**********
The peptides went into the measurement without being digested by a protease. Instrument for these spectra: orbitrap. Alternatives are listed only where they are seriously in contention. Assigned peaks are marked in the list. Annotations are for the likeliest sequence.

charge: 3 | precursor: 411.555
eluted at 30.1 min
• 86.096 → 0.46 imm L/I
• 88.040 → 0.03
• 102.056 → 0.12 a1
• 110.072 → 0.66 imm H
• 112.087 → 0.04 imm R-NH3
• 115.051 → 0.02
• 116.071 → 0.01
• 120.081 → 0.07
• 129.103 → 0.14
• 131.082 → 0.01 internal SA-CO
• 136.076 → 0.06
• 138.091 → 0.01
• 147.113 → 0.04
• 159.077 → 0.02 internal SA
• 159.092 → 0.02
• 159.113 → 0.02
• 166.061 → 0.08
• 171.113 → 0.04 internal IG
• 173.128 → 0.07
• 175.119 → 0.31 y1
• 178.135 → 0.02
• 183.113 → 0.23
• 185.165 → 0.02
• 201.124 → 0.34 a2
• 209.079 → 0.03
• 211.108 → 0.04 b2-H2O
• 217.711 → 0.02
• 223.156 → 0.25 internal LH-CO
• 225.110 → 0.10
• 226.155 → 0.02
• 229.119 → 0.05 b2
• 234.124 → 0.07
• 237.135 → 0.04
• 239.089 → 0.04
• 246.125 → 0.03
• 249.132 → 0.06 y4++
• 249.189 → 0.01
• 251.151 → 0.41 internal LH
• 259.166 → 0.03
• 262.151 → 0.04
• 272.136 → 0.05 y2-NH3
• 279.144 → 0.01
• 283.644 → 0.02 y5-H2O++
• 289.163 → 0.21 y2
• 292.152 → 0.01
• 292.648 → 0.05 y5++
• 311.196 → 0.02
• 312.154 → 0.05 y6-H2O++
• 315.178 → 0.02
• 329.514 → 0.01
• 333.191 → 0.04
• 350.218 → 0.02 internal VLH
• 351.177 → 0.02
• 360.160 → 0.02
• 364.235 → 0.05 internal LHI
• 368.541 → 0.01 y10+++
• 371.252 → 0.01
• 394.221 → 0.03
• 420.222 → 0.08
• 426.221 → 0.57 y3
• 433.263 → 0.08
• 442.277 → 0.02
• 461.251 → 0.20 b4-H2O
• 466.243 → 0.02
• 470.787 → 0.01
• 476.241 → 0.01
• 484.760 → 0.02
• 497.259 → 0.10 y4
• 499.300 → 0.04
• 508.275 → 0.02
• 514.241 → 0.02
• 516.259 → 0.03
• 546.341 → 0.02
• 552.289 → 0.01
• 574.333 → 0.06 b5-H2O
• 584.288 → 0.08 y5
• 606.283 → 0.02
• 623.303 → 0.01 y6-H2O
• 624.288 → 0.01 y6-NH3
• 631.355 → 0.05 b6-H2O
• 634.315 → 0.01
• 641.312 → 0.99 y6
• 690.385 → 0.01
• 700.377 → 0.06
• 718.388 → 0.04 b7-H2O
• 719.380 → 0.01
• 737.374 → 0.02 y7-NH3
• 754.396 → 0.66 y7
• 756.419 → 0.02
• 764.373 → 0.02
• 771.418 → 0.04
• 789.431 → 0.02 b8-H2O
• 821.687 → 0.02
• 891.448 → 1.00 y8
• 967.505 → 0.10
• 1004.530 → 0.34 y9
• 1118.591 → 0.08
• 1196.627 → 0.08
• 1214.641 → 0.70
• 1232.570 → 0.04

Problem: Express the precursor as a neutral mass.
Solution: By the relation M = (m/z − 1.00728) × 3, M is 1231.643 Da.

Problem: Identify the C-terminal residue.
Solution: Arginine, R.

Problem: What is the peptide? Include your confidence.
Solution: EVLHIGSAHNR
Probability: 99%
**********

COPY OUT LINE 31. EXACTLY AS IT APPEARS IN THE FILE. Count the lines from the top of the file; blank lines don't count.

• 223.156 → 0.25 internal LH-CO